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BBC revisits Laurie Lee’s As I Walked Out One Midsummer Morning

Next week’s BBC Radio 4 Book of the Week will be Laurie Lee’s account of walking in Spain, As I Walked Out One Midsummer Morning. The show marks the centenary of Lee’s birth on 26th June. The memoir was published in 1969 and is the sequel to Cider with Rosie. The author leaves rural Gloucestershire […]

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Village in the Jungle, Leonard Woolf’s forgotten colonial masterpiece

The BBC writes about Leonard Woolf’s forgotten Sri Lankan novel, The Village in the Jungle, saying it has been unjustly ignored. Virginia’s husband published the book in  1913 and it is notable because it is the first novel in English literature to be written from the indigenous point of view rather than that of the […]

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The finest literary locations

Put away your passport and forget about the luggage. The literary world is full of fictional locations that can all be visited with the simple turn of a page. From the outdoor life of farms and villages that are not what they seem to lonely islands and lakes full of mysteries, these books will take […]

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The vintage travel books of H.V. Morton

Last month I picked up my first H.V. Morton book, A Stranger in Spain. I had learned a little about Morton from my research for our 50 Essential Travel Books feature so a shelf of his work proved irresistible to someone who enjoys thoughtful travel writing. Flicking through the book, I knew I had to buy […]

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No Picnic on Mount Kenya – from prisoner of war to mountaineer

No Picnic on Mount Kenya – it’s one of the great travel tales of the 20th century but it seems more like an adventure story. In 1938 Felice Benuzzi graduated from law school in Rome and joined Italy’s Colonial Service, who posted him to Ethiopia as part of Italy’s occupying force. World War II kicked off […]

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Writers inspired by walking

Found on old edition of the New York Times from April and while browsing the travel section, I found a list of eight writers who walked. Or rather found literary inspiration through their walks. William Wordsworth – a fellow poet Thomas de Quincey believed Wordsworth walked over 180,000 miles during his lifetime and spend most […]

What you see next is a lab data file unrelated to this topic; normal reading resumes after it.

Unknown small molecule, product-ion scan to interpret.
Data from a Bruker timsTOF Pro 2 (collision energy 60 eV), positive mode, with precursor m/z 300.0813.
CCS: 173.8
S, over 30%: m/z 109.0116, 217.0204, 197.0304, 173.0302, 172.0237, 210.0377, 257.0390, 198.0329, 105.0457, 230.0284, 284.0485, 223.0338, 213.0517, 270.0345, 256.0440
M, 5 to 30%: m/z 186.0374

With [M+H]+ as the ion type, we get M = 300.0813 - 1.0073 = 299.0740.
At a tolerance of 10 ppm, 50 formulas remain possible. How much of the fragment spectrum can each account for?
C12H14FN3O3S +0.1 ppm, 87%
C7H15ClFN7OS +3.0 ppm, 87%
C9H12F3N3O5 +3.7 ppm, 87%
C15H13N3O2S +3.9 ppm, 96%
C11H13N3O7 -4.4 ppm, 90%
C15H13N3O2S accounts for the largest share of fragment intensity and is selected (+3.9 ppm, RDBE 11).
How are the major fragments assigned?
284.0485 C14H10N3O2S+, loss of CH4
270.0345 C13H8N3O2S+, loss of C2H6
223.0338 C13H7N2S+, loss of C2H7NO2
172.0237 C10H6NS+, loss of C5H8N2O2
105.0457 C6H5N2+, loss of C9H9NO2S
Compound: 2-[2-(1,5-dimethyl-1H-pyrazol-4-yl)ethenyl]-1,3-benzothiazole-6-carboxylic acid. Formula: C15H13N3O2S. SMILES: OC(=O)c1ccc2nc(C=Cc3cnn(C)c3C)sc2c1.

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The Book of Canoeing

I don’t have much say. It’s Monday and I’m worn out after a four-day trip of outdoor adventure, so I’m just going to show you this lovely book from 1935. The Book of Canoeing: How to Buy or Make Your Canoe and Where to Take it by Alex R Ellis covers canoeing on canals, rivers, […]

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150 years of the Tube – Beck’s map, a wartime wood engraving, history & posters

The first journey on the London Underground was made 150 years ago, on 9 January 1863. The carriage was pulled by a steam train so imagine the smoke and dirt on that journey. The Daily Telegraph has a round-up of the Tube’s cultural impact but surely the Tube has always been a friend to booklovers […]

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The greatest bicycle manual ever written

The excellent Peter Harrington blog, The Cataloguer’s Desk, considers the greatest bicycle manual ever written, Archibald Sharp’s Bicycles and Tricycles: An Elementary Treatise on their Design and Construction published in 1896. By the 1890s bicycles were incredibly popular, and there was need for a comprehensive guide to their design and maintenance for the general public. In […]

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Jack Kerouac’s 63 days on a mountain-top

On the Road author Jack Kerouac spent 63 days as a fire lookout on top of a mountain, Desolation  Peak, in Washington State in the summer of 1956. A lady from the New York Times travel section recently hiked up to the top and enjoyed the view enjoyed by the writer. A fire lookout is someone […]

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